By Vignetta Charles, PhD | September 17, 2019
Elizabeth Taylor started her AIDS activism in the late 1980’s. She was watching friends fall tragically ill from a preventable disease, and she wasn’t seeing an appropriate response. She leveraged her celebrity and her fierce determination and took action.
I actually have something in common with Elizabeth Taylor. I started AIDS work the same way—watching people I knew and loved get sick and die. I didn’t have the celebrity or the platform to do the incredible things that she did, but I did take action to impact the epidemic. I continue to do so.
Elizabeth Taylor’s public activism was personally inspiring. And I would not be overstating the case to say it also sparked some of the greatest achievements in response to the pandemic—actions that live on and inspire even today. Ms. Taylor was there before other celebrities, before politicians, before the public health response. Elizabeth Taylor was just doing the darn thing.
She pushed then-President Ronald Reagan to officially recognize the crisis (after many years of agonizing silence). She testified before Congress to get the Ryan White Care Act passed. She inspired other celebrity champions like Elton John. She was a co-founder of amfAR with another one of my sheroes, Dr. Mathilde Krim. And she did so much more—take a look at the AIDS timeline on the Elizabeth Taylor AIDS Foundation (ETAF) website to see some of the impressive work she did both nationally and internationally throughout her life.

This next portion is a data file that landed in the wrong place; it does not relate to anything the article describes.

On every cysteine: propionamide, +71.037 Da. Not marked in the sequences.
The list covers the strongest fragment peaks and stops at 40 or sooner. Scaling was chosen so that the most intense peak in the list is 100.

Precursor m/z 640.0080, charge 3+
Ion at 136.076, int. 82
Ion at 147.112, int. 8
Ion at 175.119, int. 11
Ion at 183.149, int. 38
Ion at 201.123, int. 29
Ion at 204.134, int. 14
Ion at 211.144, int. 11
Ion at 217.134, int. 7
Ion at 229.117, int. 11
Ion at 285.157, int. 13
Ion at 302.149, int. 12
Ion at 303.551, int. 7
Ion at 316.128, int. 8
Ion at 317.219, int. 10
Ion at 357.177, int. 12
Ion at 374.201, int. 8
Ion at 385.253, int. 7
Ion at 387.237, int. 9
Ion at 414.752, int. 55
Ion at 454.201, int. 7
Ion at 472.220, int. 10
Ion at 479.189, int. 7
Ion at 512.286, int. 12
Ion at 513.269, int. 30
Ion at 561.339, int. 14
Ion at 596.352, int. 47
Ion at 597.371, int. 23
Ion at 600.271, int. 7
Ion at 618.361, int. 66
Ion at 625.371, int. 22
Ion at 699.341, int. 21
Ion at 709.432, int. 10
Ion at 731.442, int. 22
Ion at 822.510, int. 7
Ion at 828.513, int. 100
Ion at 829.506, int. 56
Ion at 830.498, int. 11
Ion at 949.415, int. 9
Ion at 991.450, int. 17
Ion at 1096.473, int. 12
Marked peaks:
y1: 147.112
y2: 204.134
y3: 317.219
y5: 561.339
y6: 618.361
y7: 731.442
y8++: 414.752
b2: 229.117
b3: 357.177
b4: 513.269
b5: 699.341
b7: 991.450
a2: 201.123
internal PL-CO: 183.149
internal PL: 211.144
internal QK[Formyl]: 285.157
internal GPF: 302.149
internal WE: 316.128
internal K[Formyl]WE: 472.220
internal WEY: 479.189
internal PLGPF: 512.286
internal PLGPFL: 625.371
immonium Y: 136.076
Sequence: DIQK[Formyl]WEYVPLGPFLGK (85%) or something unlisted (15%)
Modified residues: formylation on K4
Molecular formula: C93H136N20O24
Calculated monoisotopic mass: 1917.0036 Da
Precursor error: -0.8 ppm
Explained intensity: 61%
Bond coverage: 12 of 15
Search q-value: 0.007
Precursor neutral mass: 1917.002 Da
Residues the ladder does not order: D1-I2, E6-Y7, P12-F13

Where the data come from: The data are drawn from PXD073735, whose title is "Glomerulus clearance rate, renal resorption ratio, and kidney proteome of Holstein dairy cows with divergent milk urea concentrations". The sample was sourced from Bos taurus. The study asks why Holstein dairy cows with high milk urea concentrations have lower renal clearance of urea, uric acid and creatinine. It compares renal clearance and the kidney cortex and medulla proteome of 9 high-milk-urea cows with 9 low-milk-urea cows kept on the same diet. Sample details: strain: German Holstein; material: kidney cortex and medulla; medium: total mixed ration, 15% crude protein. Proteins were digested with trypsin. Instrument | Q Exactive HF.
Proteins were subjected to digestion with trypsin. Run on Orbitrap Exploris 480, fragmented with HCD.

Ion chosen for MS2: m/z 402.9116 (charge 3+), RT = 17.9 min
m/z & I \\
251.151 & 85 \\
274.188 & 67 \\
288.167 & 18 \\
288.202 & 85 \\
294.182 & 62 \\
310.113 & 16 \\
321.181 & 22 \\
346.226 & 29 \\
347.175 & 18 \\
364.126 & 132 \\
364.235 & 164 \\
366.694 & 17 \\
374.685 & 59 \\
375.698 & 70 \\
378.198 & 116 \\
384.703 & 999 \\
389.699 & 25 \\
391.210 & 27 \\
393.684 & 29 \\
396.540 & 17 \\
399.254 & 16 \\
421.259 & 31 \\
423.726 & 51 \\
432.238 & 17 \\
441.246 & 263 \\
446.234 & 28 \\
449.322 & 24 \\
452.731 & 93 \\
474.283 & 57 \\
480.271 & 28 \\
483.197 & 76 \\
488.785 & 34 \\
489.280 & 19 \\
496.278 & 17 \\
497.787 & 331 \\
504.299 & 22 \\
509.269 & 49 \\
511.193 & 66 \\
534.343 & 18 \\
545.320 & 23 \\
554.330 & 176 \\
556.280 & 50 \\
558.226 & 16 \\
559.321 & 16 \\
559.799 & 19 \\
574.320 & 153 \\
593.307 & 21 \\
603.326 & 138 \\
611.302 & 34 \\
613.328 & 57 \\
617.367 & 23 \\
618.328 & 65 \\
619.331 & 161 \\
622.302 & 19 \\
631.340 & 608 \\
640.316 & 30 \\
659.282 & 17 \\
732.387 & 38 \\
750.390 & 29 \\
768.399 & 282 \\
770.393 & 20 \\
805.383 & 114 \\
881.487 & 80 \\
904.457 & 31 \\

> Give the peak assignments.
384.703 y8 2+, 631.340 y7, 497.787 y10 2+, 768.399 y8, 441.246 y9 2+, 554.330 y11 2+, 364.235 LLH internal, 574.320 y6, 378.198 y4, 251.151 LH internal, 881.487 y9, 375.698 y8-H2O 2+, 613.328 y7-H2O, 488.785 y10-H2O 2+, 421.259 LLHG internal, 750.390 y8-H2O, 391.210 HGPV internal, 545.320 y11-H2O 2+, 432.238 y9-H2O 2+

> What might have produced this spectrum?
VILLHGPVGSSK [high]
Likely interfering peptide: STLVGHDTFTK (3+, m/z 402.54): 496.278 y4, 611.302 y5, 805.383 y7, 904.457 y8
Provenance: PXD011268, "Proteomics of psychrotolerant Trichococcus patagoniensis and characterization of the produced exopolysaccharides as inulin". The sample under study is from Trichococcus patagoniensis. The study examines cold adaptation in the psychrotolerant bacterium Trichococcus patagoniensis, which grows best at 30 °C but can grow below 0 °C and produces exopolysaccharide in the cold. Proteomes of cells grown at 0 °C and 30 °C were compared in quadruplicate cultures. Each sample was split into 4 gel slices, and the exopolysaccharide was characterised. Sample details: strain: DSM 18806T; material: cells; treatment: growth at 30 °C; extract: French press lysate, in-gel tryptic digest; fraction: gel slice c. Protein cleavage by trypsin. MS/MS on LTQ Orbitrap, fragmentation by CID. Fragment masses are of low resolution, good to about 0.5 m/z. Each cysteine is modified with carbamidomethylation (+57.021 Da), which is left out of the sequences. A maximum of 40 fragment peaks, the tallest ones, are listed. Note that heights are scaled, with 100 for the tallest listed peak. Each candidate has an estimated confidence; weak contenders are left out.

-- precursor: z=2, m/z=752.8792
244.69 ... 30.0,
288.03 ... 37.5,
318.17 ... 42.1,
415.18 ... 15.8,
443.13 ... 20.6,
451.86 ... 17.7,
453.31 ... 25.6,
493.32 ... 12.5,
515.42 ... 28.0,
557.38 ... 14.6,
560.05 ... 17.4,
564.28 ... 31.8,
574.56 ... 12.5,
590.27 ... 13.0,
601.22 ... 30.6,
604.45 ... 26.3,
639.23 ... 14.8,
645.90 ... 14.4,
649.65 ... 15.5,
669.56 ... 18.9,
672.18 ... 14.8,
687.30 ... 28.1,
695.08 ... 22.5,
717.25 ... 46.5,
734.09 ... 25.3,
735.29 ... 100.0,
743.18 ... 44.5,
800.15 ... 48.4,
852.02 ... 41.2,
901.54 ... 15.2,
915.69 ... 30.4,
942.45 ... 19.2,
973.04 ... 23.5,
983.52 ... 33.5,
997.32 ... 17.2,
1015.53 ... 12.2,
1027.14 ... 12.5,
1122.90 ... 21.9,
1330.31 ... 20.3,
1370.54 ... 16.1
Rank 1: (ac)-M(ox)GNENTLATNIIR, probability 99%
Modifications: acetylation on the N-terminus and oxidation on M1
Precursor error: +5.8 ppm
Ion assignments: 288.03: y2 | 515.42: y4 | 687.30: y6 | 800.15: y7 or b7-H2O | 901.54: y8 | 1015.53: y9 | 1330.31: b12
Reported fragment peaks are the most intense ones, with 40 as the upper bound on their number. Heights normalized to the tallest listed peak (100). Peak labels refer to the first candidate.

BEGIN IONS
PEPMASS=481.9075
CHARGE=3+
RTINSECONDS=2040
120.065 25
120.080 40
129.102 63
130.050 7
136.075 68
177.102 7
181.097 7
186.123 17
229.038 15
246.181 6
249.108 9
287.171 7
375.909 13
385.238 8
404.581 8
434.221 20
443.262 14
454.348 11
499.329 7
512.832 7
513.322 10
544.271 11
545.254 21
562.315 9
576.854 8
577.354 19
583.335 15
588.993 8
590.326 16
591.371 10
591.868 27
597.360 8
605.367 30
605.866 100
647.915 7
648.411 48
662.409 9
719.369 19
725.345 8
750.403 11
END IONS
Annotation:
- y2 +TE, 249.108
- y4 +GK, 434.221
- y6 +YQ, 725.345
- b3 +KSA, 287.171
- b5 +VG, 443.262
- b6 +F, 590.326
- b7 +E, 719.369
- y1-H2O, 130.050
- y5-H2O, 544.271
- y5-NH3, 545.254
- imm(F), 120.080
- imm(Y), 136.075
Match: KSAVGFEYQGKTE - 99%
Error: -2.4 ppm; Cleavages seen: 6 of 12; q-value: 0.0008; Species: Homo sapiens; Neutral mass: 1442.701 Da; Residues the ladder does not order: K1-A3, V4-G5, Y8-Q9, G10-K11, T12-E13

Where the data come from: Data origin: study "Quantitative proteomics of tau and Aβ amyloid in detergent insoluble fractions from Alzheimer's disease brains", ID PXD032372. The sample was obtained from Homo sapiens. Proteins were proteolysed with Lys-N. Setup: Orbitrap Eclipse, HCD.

Our response to the pandemic has been changed by Elizabeth Taylor’s activism in ways we could not have imagined at the outset. Through the foundation that bears her name, she continues that legacy even after her death. So it is with humility and gratitude that I have accepted an appointment to the Elizabeth Taylor AIDS Foundation’s Advisory Board. I thank the ETAF’s Board of Directors, which includes Ms. Taylor’s grandchildren, whom she also inspired into advocacy, for this honor.
Elizabeth Taylor famously declared, “When people say, ‘She’s got everything,’ I’ve got one answer—I haven’t had tomorrow.” This wasn’t just a philosophy for her own life. It was a commitment she ultimately made, with generosity and love—to offer the gift of tomorrow to people living with AIDS.
I continue to be inspired by Elizabeth Taylor. I pledge to be a responsible steward of the precious resources she has entrusted to this organization to bring about the end of AIDS.
Vignetta Charles, PhD, is Chief Executive Officer at ETR. She can be reached at firstname.lastname@example.org.